• And, now the date: October 1, 2015.  If written out numerically in numbers, it would read 10/01/15.  That makes 6 digits!  Now, if you add the numbers together the sum of the total is 26, again, a 6!  That makes two 6‘s. Using the same logic, if you take the total of 26 and divide it by 4, the number of Beatles (before Paul was killed in the car accident), then you are left with 6.5!  Eliminating the decimal point, it is the very year of our graduation!
  • It gets stranger.
  • What about the 19 in 1965, you may ask.  Well, simply add those two digits and the result is 10!  If you then add my present age, 68, the number is 78!  Now, subtract the reoccurring number 6 from this number and you get 72! The present age of Mick Jaggar.  Sound familiar?  Simply reverse that number and you arrive at 27, the age when Janis Joplin, Jimi Hendrix, Jim Morrison and Kurt Cobain died!  Further, if you add the 2 and the 7 the result is clear, 9.  If you then subtract the estimated number of Rolling Stones who have OD’d (3), the inescapable number is 6!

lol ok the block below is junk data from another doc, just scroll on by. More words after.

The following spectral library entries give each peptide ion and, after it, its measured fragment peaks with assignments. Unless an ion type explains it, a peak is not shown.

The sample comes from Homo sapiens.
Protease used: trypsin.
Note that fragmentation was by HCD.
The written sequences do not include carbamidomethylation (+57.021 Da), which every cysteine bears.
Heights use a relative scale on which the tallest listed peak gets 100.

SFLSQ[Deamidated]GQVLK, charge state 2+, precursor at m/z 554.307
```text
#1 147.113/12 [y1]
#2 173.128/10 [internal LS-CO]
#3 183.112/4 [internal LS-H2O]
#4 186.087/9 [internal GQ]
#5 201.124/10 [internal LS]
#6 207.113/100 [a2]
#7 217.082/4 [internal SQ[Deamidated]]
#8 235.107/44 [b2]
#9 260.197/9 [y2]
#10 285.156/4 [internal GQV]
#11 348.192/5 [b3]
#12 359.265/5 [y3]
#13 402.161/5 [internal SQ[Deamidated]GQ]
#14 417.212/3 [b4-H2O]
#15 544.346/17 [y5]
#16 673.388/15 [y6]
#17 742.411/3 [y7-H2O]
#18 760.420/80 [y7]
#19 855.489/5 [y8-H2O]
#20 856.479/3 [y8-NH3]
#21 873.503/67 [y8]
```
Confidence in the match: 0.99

• And, know you have it! The dreaded number: 666, the Number of Satan!

My fingers tremble as I type these words.  This is due to pure fear combined with the fact that the outside temperature is 37.8 F.  That isn’t far from the temperature from this dining room where I am writing this.  Hey, I’m always cold.

This, then is the first of an irregular blog post relating to Halloween.  The posts that will follow will be something like I did last year, a collection of scary and frightful things.  WARNING: The images I post may be too intense for those with gentle hearts and delicate natures.  Guys like Chuck Carter, for example.  But, be fore-warned.  You may be exposed to pictures of ghosts (I will state here that these images are in no way intended to disrespect those individuals who are “life-challenged”.  Some of my best friends are like this.)  There may be depictions of female vampires or zombies with cleavage.  I have viewed hundreds such images and I have selected only the most appropriate for general viewing.  I apologize ahead of time for this.  There may be graphic images of kittens dressed in goofy Halloween customs.  There will surely be photos, graphic photos, of disfigured and hideous pumpkins.

b940ba12a23cb1ff705aed63e94a176a

But don’t expect too much too soon.  I’m going to toss in a non-Halloween post on my ancestral castle in Ireland.  (Sorry, but I wrote it as a back-up to having failed at my speech at the reunion.)

I welcome public comment on the posts.  If you have something strange and frightening to share, please don’t hesitate, as long as it does not involve sleeping puppies.